Aussie Open men's seed report
Rafael Nadal has a 21-match win streak at Slams but watch out for Roger Federer
Don't sleep on dark horses such as Juan Martin del Potro and Thiemo de Bakker
Look for Federer to outlast Nadal for a record fifth Australian Open championship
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1. Rafael Nadal: Going for his fourth straight Slam, an achievement no man has registered since Rod Laver. And if he wins, it will only augment his G.O.A.T. candidacy. Yet, crazy as it is to bet against someone on a 21-match win streak at majors, I think you have to give the edge to the other guy. Barring injury, it's hard to see him losing before the final; then it's winner-take-all.
2. Roger Federer: After an unremarkable spring and summer of 2010 -- by his standards, anyway -- Federer is back on the upsurge, beating Nadal at the year-end cotillion in London and winning the first event of 2011. Add his status as a defending champ and his bona fides Down Under -- four titles -- and I think he's your slight favorite. Adding to the hope for a Fed-Nadal final: neither has a particularly tricky draw.
3. Novak Djokovic: If it's "Federal" as the co-favorites, then Djokovic is your next likely candidate. He's found his game over the past six months and has tasted success in Melbourne before. Will need to get past both Karlovic and tricky Troicki just to get to the middle weekend.
4. Robin Soderling: Inasmuch as a fourth seed can be a dark horse, here's your man. Flat, hard strokes match well with the surface. Self-belief has never been much of a problem. And seems to have made a seamless transition to a new coach. Look for a likely quarterfinal against Murray.
5. Andy Murray: "Andy will win a Slam one day" is getting stale. If not now, when? A finalist last year, Murray has posted erratic results, sometimes looking like a contender; other times looking like an overhyped defensive cutie. His showing here will answer some questions.
6. Tomas Berdych: Since reaching the final of Wimbledon, the Berd has migrated south, reverting to the erratic slugger. He's simply too good to abide by these results. Some tricky players in his quadrant doesn't help matters.
7: David Ferrer: An admirable grinder who's wrung everything from his game and will win battles of attrition. But lacks the serve and arsenal to threaten for the title. If he plays to his seeding, it will be an achievement.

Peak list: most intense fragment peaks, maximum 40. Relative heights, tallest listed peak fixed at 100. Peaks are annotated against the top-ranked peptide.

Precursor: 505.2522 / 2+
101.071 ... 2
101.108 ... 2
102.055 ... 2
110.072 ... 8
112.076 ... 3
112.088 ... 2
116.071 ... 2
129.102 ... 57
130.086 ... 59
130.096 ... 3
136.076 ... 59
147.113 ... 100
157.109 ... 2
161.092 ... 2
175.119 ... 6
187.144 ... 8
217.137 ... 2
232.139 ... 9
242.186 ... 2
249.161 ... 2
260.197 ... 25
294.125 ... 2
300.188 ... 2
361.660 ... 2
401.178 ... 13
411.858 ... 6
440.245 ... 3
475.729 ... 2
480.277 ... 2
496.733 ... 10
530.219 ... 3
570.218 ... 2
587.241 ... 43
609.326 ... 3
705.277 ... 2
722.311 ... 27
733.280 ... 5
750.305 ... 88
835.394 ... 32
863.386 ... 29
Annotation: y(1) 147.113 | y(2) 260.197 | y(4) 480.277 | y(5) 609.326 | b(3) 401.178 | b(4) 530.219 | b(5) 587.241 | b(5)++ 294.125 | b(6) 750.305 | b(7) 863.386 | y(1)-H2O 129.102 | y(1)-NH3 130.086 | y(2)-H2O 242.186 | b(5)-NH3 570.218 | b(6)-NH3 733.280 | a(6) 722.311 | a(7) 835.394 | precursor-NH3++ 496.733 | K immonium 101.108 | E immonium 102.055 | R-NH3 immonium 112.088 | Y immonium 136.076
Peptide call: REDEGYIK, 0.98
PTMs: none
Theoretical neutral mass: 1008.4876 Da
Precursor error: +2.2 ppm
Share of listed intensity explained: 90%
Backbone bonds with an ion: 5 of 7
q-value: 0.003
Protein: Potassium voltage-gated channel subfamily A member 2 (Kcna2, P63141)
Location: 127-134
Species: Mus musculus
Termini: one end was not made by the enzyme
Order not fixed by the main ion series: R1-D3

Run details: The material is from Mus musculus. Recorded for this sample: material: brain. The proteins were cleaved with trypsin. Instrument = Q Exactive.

8. Andy Roddick: The highest-ranked American -- a cut-and-paste for almost a decade now -- Roddick has tended to bring his "A" game to Australia, before coming up short in week two. The back is a concern, as is in output in his last few Slams. But, boy, his draw is soft, at least before Federer comes in the quarters.
9. Fernando Verdasco: Starting to recall the pretty girl who gets special treatment because of her looks. Since reaching the Australian semis in 2009, the Spanish lefty has seldom played to his potential when it matters most. If he gets by Davydenko, he ought to be a quarterfinalist.
10. Mikhail Youzhny: Always dangerous, a deceptively powerful player who is capable of a broad spectrum of quality. A player to watch, especially since he's in a fairly soft pocket of the draw.
11. Jurgen Melzer: Austrian lefty had done himself proud at the last two majors, especially at this advanced stage of his career; but appears to have a hit a wall.
12. Gael Monfils: A personal favorite on athleticism alone. But the results seldom keep pace with the talent. A tough first order of business against Thiemo de Bakker.
13. Jo-Wilfried Tsonga: Former finalist (and semifinalist in 2010) is undeniably talented and terrifically athletic. But his body keeps mounting an insurgency against success. (The Michael Owen/Brandon Roy of tennis?) Dangerous? Yes. A contender? Not so much.
14. Nicolas Almagro: Have to admire anyone with the body of a middle reliever who competes at this level. Fun, expressive player but not a threat to win a hardcourt major.
15. Marin Cilic: Desperate for a strong showing, as he's taken a broad stride backwards from a year ago.
16. Mardy Fish: Some dark horse potential. Ignore his age -- he's younger in tennis years. He won't win, but look for him in week two, playing Federer in a fourth-rounder. Meanwhile, good for him for getting back to this level.
18. Sam Querrey: Still looking for a Slam breakthrough.
20. John Isner: On the serve alone. Though Stepanek lurks in round two.
21. Marcos Baghdatis: Former finalist and he'll have the nationalist backing.
23. Nikolay Davydenko: Eccentric Russian was red-hot a year ago and seems to have found his early season form again, beating Nadal in Doha.
24. Ernests Gulbis: His comeback in 2010 didn't entail much Slam success; look for that to change.
27. David Nalbandian: Always dangerous, especially on this surface. His best days are behind him, but still capable of a few days of excellence.
29. Viktor Troicki: A dangerous player who finally got some notoriety at Davis Cup. Alas, countryman Djokovic lurks in round three.
Juan Martin del Potro: His recent struggles are well-documented. But this was a hardcourt Slam winner 16 months ago!
Lleyton Hewitt: For old time's sake.
Thiemo de Bakker: Young player with a bright future.
Alex Dolgopolov: See above.
Nalbandian v. Hewitt: A repeat of the 2002 Wimbledon final.
Check out these potential second rounders:
Baghdatis v. Del Potro
Berdych v. Kohlschreiber
Ryan Harrison v. Gasquet
Djokovic v. Karlovic
Federer v. Gilles Simon
Davydenko v. Nishikori
None in the first round but watch for Kohlschreiber v. Berdych
Nadal def. Murray
Federer def. Troicki (you need one surprise pick)
Sports Illustrated senior writer Jon Wertheim is co-author of the forthcoming book Scorecasting: The Hidden Influences Behind How Sports are Played and Games Are Won now available for pre-order.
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